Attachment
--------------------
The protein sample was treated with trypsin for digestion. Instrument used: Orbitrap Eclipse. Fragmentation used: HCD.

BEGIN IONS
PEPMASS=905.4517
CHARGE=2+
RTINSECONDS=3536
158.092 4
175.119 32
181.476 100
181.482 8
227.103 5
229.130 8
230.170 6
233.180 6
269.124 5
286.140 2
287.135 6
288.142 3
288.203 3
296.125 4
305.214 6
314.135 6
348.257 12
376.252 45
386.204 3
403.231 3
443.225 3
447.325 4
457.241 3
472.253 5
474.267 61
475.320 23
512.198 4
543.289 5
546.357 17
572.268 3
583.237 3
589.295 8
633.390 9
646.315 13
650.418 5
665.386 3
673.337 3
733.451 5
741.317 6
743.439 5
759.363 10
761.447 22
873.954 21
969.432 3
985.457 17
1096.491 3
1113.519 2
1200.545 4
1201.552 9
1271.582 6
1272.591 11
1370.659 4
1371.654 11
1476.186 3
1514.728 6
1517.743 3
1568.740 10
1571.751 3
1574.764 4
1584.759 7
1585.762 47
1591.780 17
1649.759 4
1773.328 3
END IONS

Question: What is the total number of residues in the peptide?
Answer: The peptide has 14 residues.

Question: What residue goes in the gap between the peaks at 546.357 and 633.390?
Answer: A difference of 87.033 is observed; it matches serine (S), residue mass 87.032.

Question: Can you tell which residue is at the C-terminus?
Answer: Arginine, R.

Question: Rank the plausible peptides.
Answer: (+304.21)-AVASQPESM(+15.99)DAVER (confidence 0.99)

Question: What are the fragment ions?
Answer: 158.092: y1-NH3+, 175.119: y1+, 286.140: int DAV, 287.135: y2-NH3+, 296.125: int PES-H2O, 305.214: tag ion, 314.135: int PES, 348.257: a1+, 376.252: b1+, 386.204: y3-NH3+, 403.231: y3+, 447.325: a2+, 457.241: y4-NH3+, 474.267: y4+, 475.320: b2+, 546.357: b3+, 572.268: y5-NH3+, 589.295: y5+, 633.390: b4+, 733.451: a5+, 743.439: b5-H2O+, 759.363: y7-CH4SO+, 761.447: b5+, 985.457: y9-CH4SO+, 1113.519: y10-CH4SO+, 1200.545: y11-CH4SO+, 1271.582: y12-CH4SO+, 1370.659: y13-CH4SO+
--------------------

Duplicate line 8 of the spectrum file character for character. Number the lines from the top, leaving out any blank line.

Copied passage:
181.476 100